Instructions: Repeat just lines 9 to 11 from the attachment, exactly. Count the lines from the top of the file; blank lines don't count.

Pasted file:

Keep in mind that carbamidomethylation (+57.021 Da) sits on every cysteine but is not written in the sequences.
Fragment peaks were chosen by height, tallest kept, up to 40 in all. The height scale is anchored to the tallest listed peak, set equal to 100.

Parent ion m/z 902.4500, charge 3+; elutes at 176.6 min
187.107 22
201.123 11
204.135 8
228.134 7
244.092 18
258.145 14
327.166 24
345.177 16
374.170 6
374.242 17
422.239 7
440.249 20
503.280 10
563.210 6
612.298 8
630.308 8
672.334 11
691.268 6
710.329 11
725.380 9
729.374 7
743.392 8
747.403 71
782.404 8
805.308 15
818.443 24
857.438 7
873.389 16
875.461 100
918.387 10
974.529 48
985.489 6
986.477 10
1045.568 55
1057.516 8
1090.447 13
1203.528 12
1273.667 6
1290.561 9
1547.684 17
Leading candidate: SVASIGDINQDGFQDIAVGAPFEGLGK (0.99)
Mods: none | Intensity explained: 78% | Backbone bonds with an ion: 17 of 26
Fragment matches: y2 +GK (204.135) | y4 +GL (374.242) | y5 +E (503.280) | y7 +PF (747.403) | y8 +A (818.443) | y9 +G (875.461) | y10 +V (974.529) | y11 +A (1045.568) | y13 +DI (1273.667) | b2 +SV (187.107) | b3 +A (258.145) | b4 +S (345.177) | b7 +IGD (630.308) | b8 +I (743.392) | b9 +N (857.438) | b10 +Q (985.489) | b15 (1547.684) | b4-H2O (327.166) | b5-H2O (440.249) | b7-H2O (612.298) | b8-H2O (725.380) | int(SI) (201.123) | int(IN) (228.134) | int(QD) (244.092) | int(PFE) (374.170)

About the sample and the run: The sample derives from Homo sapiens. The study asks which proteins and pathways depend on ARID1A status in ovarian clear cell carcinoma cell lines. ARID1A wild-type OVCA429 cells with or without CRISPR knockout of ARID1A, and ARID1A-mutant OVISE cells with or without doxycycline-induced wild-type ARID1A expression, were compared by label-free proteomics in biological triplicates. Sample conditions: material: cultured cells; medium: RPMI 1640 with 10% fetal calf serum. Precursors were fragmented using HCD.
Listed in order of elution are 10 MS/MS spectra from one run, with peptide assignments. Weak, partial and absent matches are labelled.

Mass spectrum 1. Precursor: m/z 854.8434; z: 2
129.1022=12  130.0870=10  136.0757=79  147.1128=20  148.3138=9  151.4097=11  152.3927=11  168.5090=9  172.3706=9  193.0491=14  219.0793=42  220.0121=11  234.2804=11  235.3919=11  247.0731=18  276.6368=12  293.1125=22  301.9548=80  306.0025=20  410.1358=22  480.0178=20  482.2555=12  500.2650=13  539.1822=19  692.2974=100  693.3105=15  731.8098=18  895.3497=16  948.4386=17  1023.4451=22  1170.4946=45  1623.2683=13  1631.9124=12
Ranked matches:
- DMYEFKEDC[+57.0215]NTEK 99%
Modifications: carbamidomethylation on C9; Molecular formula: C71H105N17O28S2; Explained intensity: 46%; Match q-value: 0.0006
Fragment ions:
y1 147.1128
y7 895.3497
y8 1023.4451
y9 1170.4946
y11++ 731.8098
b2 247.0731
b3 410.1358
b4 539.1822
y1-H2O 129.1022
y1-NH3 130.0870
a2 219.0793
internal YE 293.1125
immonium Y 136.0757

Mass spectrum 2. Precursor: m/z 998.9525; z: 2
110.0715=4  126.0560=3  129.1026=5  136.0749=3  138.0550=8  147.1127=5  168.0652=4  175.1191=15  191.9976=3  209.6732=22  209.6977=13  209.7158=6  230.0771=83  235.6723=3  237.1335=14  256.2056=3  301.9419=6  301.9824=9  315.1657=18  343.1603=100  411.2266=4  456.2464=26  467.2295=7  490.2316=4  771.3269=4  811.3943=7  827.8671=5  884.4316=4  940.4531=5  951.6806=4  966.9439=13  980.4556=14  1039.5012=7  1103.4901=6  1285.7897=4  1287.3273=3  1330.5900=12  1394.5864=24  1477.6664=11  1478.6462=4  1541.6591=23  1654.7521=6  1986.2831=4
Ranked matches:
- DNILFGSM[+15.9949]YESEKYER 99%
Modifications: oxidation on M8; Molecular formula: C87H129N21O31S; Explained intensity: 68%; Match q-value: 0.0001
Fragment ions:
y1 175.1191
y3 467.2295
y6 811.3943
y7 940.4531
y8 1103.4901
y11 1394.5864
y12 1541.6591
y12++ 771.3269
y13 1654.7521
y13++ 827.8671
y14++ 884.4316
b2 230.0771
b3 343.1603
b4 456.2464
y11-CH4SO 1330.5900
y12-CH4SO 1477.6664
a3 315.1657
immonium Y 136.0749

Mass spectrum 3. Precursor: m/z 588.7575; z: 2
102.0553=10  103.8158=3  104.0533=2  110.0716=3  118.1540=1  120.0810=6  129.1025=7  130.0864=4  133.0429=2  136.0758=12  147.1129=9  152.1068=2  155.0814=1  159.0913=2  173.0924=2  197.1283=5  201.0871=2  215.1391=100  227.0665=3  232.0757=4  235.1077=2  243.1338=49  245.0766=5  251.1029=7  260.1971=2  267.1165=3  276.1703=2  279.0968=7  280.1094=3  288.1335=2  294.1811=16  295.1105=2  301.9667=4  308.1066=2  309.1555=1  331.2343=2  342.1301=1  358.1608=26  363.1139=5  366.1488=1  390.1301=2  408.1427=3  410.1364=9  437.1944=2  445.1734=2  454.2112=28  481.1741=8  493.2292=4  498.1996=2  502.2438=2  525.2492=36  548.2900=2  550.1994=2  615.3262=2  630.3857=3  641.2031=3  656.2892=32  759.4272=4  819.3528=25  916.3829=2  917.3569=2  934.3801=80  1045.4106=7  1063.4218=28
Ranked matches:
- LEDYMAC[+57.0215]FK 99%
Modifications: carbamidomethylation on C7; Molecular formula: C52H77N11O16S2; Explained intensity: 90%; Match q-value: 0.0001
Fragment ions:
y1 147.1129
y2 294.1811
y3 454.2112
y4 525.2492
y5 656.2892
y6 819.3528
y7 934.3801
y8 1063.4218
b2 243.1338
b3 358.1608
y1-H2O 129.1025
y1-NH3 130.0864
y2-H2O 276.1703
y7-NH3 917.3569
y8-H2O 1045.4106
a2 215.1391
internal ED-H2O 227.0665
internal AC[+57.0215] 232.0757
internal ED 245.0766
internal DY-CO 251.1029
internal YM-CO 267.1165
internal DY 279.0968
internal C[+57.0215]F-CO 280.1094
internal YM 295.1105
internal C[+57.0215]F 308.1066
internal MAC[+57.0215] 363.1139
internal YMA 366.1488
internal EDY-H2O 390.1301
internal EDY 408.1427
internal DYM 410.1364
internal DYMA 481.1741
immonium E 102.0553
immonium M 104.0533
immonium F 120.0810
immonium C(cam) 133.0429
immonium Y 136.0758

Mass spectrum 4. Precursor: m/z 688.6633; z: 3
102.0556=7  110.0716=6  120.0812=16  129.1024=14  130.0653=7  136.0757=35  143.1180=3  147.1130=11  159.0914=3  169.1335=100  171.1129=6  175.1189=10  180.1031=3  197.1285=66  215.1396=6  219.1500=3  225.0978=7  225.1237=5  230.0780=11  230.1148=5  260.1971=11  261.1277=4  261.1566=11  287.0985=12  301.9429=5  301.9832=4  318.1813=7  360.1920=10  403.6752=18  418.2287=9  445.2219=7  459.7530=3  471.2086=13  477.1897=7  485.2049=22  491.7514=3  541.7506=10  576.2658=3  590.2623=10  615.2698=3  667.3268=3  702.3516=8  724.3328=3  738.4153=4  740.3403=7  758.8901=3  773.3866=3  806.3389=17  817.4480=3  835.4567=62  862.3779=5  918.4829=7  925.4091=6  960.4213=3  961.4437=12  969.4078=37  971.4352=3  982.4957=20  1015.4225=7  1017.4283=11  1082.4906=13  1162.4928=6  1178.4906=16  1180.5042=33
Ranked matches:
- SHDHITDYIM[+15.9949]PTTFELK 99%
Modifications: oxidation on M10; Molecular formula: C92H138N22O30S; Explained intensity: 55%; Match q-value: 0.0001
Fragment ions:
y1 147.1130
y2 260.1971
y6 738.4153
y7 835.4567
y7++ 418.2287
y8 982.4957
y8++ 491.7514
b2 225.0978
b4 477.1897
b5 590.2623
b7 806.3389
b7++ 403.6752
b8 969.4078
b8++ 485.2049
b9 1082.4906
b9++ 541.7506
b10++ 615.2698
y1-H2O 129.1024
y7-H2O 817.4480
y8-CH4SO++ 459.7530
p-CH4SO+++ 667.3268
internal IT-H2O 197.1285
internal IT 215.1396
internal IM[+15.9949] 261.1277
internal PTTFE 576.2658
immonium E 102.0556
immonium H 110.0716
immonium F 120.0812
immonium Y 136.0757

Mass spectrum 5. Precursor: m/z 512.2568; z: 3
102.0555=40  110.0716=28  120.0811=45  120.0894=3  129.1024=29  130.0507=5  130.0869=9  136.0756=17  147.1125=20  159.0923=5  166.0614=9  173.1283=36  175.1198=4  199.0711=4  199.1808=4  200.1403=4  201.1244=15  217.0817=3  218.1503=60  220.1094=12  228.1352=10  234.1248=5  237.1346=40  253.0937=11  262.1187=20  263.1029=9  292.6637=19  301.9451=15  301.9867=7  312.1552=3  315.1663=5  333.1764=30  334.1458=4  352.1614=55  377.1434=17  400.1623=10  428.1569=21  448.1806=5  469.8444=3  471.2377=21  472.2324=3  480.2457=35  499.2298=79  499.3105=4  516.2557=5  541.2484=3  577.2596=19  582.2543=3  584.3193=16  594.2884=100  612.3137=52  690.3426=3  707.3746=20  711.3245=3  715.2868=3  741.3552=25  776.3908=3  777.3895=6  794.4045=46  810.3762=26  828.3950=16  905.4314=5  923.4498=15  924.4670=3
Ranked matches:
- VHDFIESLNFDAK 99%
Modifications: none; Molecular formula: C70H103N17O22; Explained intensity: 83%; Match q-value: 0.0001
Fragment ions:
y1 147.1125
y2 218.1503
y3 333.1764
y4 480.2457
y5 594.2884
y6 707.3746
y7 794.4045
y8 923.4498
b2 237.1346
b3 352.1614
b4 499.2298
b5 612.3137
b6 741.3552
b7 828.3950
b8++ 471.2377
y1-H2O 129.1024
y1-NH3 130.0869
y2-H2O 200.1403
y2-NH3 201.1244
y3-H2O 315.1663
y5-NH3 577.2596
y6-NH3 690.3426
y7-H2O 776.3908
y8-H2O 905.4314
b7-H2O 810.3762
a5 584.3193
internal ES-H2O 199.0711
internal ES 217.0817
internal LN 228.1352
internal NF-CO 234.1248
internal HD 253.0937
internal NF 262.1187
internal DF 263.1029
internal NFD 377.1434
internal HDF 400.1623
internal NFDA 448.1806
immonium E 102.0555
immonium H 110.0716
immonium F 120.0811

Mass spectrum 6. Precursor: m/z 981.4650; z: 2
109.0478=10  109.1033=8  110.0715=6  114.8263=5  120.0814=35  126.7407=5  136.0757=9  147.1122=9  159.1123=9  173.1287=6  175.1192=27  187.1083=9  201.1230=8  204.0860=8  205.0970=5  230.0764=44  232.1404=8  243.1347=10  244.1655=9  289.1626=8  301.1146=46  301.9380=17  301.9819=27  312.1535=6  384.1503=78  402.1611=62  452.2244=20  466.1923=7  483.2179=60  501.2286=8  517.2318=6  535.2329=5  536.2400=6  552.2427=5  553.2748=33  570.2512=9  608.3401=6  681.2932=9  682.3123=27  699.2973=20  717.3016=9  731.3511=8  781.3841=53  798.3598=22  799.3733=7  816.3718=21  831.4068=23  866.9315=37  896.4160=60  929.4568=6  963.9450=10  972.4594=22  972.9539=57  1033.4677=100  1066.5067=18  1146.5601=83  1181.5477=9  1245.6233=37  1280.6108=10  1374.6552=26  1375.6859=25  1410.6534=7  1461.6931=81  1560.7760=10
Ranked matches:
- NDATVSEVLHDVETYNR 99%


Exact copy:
258.145 14
327.166 24
345.177 16